Spain requests bailout help

Correction: An earlier version of the headline of this article incorrectly said that Spanish banks had requested a bailout. The Spanish government requested international assistance that would go into a fund designated to help the banks. An earlier request by Spain for direct aid to banks was rejected. This version has been corrected.

Two and half years after the start of Europe’s debt crisis, Spain on Saturday became the fourth and by far the largest euro-zone nation to seek an international bailout, with financial leaders from the currency bloc declaring a deal that could inject as much $125 billion into the country’s ailing banks.

The humbling request — by a nation of 47 million that sought to fend off the embarrassment of a bailout for months — came as Madrid faced mounting international pressure to cave in and ask for cash. Global leaders, including President Obama and German Chancellor Angela Merkel, had strongly hinted in recent days that the risks of Spanish inaction were mounting, leading to fears that it could result in a full-blown financial crisis, endanger the euro currency union and spark a fresh bout of turmoil on global markets.

The lifeline for Spain also was seen as an essential buffer to calm investors ahead of a key vote in Greece on June 17. The elections there could bring to power a new government opposed to the terms of Greece’s bailout, potentially putting that nation’s future in the euro zone in question and becoming a trigger for an escalation of the region’s woes. By inoculating Spain with a bailout, European financial leaders were trying to limit the possible fallout.

In contrast to the near-broken economy of deeply indebted Greece, Spain’s problem is less about the mismanagement of government finances and more about the trials of Spanish banks. Its banking system has worsened in part because of Madrid’s failure to force an earlier cleanup of bad debts stemming from a U.S.-style real estate bust in 2008. Bank balance sheets have since deteriorated as waves of austerity demanded by European leaders as a remedy to the region’s debt crisis tipped more and more Spanish homeowners into foreclosure and Spanish businesses into bankruptcy.

Those problems came home to roost Saturday.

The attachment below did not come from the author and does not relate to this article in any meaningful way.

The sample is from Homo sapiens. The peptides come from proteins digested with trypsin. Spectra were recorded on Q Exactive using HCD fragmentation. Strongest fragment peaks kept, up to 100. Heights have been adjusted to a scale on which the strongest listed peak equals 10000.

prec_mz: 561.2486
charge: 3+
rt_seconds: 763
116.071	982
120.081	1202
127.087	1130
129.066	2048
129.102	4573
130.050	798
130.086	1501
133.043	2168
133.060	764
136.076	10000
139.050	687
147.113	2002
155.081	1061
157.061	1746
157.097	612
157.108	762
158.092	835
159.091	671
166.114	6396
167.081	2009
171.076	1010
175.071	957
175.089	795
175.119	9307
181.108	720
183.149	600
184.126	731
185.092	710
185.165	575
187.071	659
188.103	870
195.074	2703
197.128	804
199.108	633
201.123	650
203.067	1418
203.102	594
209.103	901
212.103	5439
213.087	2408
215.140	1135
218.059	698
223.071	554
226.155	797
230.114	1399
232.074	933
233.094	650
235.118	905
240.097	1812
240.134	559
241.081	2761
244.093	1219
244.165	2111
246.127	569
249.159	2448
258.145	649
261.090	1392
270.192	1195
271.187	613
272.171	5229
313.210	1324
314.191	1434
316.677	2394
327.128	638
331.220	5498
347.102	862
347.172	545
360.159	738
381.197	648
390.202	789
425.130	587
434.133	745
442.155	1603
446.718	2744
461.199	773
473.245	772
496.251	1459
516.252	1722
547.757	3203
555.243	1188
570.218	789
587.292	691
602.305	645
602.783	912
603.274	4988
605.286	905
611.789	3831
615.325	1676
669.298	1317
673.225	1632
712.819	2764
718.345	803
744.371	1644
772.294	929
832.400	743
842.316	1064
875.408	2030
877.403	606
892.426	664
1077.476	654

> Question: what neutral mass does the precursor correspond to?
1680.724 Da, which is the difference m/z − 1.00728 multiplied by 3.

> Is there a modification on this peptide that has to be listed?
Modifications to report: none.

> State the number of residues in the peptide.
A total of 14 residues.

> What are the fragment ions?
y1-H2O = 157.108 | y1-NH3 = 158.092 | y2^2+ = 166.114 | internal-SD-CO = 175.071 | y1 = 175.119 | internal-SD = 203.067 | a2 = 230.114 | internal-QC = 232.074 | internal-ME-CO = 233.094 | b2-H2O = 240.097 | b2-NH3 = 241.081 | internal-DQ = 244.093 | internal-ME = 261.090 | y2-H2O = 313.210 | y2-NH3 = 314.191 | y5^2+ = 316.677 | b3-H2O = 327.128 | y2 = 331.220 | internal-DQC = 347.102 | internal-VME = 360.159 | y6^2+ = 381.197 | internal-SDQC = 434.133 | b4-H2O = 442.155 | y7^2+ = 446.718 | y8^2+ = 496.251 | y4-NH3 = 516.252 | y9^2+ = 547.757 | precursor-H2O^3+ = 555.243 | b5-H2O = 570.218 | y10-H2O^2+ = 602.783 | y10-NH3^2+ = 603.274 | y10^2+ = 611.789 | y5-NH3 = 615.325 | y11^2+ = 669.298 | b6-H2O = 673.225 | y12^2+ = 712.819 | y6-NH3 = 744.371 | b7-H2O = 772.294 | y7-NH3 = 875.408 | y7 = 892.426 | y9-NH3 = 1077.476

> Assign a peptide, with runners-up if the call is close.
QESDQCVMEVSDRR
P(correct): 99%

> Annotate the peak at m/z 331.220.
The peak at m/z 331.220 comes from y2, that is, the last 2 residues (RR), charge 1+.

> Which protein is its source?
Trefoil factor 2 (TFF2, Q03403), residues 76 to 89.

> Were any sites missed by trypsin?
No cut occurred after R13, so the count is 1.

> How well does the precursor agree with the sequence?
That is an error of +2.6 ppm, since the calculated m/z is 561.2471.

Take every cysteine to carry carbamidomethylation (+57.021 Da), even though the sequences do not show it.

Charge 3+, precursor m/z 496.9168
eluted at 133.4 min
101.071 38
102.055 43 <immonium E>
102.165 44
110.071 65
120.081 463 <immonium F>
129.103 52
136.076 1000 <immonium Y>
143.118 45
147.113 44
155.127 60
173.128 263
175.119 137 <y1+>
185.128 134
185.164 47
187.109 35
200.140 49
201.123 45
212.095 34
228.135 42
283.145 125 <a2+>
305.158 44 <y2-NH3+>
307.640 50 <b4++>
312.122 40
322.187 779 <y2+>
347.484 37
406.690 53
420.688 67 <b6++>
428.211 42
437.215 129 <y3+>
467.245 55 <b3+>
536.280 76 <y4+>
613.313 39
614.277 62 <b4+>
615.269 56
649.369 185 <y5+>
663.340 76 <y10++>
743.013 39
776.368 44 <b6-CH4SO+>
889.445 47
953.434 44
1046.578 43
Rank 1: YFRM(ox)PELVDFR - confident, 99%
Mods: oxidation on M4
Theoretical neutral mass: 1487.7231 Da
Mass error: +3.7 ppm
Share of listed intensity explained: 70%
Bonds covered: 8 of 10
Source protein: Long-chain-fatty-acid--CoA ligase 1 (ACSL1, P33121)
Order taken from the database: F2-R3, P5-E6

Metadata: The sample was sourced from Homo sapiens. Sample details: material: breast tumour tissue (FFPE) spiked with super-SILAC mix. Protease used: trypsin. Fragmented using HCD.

Economy Minister Luis de Guindos announced that his nation would request a bailout to recapitalize a group of ailing Spanish banks. In a bow to Spanish pride, however, de Guindos said the terms of the loan would be “very favorable,” structured much differently from those previously offered to Greece, Ireland and Portugal, leading some to dub it a “bailout lite.”

Spain had initially sought a direct injection of cash into its banks from a $625 billion European fund established to contain the debt crisis. Opponents, led by Germany, shot that idea down, saying nations, not banks, must be ultimately responsible for any money lent.

On Saturday, however, European financial officials agreed to funnel cash directly into a special Spanish government fund designed only for bank aid, offering the six-month-old government of Prime Minister Mariano Rajoy a face-saving compromise.

In addition, the European loan, de Guindos said, would not come with the humiliating independent oversight and demands for fresh government cuts required of Greece, Portugal and Ireland, partly because Spain had already agreed to strict new European Union budget targets. Spanish banks that receive aid, however, will be subject to European and possibly International Monetary Fund oversight.

That shade of difference led de Guindos to declare that the forthcoming lifeline should be seen as “financial assistance” and not “a rescue.” That did not stop the Spanish newspaper El Pais from running a banner headline on its Web site in apocalyptic type that declared: “Rescue for Spain.”

“The government and its partners have decided to make this announcement because it is good for the Spanish economy, and for the future of the euro zone,” de Guindos told reporters in Madrid.